There aren’t many educators in this state that haven’t at least heard of the Lake View School District case, but what is that case really all about? In light of the recent Arkansas Supreme Court decision in Kimbrell v. McCleskey, which I’ll discuss in an upcoming post, I think it’s important to give a brief overview of the history of Lake View and how we got to where we are today.
The history of Lake View is long and complex, and its significance to public education in Arkansas cannot be overstated. One could write a book about all of the intricacies and details surrounding the Lake View opinions and the arguments, studies, and subsequent policy decisions made by state lawmakers and officials in order to comply with the Arkansas Supreme Court’s mandate and be released from its jurisdiction. I will not try to capture all of those complexities here, but rather, will give a very general overview throughout the next few blog posts of how Lake View began, what happened during those fifteen years of litigation, and what it all means today.
First, where did it all begin? Lake View is not the first lawsuit that the state has faced regarding inequities in school funding. In 1983, the Arkansas Supreme Court held, in DuPree v. Alma School Dist., 279 Ark. 340, 651 S.W.2d 90 (1983), that the school funding system at that time, which relied in part on the local tax base of school districts and led to extreme discrepancies in per pupil funding among them, violated both the Equal Protection Clause and Article 14 of the Arkansas Constitution. Article 14, § 1, which has been dubbed the Education Article and remains at the heart of this discussion today, provides that “the State shall ever maintain a general, suitable and efficient system of free public schools and shall adopt all suitable means to secure to the people the advantages and opportunities of education.” The Court did two things in Dupree. First, it applied the state’s Equal Protection Clause to school funding, which had already been done in several other states at the time. Second, it determined that the Education Article places the ultimate responsibility of educating children with the state, not with local school districts. DuPree, in my opinion, dealt solely with inequities in funding. It did not dive into the actual education system, but it did set a strong precedent for the Court in Lake View to later do so.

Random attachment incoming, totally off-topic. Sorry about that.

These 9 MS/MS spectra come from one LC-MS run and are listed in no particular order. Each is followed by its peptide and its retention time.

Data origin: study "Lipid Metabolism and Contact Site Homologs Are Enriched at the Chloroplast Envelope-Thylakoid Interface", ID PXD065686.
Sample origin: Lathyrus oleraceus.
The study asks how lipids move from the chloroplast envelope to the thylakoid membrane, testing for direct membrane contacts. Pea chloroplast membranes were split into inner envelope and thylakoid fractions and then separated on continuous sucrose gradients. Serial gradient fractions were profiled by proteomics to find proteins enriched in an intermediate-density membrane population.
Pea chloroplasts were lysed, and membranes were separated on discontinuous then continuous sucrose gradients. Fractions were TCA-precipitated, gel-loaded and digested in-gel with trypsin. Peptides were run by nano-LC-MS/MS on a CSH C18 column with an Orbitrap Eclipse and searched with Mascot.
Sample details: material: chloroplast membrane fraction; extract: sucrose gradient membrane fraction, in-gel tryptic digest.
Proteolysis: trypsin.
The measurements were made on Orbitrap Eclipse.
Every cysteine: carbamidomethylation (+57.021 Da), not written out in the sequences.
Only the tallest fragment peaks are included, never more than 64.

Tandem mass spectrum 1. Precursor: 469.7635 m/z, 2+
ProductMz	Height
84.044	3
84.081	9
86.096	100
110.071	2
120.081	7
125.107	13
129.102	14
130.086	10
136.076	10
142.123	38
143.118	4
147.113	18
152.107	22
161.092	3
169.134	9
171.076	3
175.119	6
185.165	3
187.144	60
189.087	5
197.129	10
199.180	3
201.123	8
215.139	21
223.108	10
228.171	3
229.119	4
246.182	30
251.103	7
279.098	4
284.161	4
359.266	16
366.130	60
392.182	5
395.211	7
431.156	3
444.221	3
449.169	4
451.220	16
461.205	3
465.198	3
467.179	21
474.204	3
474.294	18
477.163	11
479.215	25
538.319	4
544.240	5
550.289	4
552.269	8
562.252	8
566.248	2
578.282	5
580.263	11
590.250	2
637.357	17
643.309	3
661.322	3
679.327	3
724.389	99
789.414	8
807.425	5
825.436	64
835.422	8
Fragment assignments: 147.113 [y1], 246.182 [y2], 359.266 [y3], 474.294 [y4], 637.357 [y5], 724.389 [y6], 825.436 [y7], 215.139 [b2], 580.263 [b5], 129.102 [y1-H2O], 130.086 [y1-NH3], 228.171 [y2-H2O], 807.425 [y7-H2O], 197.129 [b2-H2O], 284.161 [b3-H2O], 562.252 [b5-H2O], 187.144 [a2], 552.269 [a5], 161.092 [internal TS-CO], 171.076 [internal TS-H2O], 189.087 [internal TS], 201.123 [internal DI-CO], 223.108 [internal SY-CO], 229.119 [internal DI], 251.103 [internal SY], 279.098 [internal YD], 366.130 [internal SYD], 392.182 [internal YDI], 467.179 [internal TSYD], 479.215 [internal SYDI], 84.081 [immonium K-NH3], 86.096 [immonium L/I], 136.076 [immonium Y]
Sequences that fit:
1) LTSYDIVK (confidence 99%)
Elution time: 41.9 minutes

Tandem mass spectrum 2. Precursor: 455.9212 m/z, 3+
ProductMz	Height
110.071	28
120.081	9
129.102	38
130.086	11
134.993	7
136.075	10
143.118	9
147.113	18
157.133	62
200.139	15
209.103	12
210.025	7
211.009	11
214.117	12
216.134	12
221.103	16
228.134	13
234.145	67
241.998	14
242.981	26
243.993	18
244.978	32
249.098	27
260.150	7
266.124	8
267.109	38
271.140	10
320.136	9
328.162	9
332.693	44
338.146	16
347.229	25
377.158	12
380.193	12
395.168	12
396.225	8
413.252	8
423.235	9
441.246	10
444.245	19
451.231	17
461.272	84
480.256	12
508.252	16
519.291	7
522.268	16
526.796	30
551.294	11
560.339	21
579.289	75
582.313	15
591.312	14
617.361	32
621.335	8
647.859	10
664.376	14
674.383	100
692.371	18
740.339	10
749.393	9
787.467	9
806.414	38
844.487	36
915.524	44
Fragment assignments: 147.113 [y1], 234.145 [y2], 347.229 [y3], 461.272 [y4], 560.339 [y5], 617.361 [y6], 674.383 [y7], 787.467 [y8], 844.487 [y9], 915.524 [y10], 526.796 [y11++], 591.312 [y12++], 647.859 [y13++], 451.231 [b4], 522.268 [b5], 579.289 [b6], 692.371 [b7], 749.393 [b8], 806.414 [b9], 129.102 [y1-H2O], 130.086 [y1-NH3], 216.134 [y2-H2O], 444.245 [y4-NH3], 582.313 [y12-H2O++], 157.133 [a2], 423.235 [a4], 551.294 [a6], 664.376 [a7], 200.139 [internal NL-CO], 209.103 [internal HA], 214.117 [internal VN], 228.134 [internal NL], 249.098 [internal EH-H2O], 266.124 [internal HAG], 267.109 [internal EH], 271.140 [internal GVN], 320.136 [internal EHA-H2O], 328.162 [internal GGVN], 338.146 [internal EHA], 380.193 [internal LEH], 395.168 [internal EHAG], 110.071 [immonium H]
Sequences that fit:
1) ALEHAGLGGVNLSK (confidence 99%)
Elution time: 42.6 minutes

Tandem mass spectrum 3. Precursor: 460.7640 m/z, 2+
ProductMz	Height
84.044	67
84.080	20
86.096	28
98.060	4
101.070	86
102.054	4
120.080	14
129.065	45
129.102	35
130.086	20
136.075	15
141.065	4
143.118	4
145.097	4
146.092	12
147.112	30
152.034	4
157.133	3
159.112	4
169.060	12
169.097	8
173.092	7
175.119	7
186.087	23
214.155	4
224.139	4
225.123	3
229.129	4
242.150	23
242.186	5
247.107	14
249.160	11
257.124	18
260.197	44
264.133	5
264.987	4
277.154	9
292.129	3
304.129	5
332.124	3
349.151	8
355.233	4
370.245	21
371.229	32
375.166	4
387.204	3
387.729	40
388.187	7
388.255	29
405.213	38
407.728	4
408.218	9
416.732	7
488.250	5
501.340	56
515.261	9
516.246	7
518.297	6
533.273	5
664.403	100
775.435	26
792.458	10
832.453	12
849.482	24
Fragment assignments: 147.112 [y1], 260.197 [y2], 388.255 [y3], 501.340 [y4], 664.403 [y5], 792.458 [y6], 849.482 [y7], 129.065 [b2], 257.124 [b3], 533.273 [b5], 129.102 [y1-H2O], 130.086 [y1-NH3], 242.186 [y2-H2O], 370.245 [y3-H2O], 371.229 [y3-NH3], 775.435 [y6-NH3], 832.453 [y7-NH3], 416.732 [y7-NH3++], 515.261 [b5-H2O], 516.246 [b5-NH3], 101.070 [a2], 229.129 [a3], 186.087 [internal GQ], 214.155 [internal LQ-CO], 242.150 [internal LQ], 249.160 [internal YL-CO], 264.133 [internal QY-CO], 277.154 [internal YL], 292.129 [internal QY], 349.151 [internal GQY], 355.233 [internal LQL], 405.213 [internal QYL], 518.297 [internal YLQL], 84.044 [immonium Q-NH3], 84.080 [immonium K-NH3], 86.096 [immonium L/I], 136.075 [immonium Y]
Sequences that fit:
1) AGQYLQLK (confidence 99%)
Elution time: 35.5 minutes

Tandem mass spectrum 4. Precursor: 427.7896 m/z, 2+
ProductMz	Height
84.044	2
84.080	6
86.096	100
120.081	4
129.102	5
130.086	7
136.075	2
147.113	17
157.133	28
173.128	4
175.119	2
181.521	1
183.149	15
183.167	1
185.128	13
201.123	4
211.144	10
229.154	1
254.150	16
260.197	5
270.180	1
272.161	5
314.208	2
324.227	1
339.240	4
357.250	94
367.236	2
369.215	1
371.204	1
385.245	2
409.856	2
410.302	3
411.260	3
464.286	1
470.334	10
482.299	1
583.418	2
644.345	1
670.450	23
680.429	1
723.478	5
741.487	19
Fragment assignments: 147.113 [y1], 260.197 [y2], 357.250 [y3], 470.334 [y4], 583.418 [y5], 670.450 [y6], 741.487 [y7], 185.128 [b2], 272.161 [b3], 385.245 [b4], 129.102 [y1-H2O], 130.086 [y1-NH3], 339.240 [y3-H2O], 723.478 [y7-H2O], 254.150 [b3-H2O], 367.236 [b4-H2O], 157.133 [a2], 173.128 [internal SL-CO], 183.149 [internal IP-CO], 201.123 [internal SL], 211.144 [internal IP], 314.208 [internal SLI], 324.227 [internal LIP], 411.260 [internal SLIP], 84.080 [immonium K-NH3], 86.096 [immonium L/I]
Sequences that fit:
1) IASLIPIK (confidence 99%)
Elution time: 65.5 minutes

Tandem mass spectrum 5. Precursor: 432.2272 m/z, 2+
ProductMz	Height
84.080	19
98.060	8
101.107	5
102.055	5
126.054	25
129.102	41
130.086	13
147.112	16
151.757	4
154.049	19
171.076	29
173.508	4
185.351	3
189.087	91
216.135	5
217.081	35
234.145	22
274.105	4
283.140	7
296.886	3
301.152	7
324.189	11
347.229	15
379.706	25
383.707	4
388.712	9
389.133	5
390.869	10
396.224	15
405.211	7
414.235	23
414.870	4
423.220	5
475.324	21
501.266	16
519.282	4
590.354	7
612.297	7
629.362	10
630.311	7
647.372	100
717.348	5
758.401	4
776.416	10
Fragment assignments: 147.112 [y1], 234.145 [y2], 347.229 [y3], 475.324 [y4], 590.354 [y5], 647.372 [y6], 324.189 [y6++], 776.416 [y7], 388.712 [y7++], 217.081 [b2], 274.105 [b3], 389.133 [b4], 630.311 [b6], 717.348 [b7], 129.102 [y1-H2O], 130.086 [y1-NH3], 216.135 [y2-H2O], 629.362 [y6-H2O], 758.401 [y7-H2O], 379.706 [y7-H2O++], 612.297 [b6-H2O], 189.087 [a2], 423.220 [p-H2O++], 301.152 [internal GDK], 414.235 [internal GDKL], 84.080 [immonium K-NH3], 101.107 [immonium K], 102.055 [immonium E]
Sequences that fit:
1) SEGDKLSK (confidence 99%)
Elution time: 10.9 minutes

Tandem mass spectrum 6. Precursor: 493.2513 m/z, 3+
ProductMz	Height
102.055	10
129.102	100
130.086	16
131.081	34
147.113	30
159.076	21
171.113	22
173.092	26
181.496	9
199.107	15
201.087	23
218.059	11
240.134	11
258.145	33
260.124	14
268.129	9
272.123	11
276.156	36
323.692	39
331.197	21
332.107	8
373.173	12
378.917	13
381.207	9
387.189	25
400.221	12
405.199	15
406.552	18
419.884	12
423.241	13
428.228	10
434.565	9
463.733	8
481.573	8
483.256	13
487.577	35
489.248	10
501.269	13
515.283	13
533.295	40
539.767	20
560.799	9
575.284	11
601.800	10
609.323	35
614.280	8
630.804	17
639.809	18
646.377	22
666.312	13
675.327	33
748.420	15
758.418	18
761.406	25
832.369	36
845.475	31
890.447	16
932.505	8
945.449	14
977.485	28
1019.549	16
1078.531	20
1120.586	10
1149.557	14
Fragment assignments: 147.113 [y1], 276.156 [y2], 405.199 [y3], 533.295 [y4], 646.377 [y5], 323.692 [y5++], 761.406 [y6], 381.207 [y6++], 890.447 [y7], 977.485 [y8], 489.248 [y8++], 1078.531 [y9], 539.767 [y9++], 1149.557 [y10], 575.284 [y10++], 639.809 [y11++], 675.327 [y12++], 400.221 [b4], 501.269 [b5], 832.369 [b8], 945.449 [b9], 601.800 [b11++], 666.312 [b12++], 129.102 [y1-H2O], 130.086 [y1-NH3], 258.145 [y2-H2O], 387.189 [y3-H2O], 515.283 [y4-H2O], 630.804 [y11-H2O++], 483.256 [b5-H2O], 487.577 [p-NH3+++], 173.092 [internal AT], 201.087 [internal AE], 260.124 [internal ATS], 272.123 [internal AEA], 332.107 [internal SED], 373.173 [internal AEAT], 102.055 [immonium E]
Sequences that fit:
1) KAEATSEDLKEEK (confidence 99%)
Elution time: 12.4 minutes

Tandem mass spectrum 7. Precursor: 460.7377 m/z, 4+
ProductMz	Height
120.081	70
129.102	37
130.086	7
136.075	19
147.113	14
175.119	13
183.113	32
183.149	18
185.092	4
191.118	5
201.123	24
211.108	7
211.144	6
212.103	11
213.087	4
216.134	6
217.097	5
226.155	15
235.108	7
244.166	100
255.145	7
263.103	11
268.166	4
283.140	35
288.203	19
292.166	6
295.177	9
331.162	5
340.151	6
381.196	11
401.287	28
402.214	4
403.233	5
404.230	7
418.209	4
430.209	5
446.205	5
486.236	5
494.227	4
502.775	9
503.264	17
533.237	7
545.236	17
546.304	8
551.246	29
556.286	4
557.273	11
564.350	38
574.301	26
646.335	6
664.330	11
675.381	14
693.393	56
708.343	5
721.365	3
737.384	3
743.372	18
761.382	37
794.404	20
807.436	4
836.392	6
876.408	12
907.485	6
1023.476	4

Only nine years later, in 1992, the Lake View School District filed a lawsuit against the state alleging once more that the school funding system was unconstitutional. The trial court agreed, ruling that the school funding system violated the Education Article and Equal Protection Provision of the Arkansas Constitution, but stayed its order to give the Arkansas General Assembly a chance to correct the problem. Several amended complaints, legislative acts (some of which were later determined to be unconstitutional), trial court orders, appellate court remands, and even a constitutional amendment later, we reach the 2002 landmark decision in Lake View that has forever changed the way state policymakers view public education in Arkansas.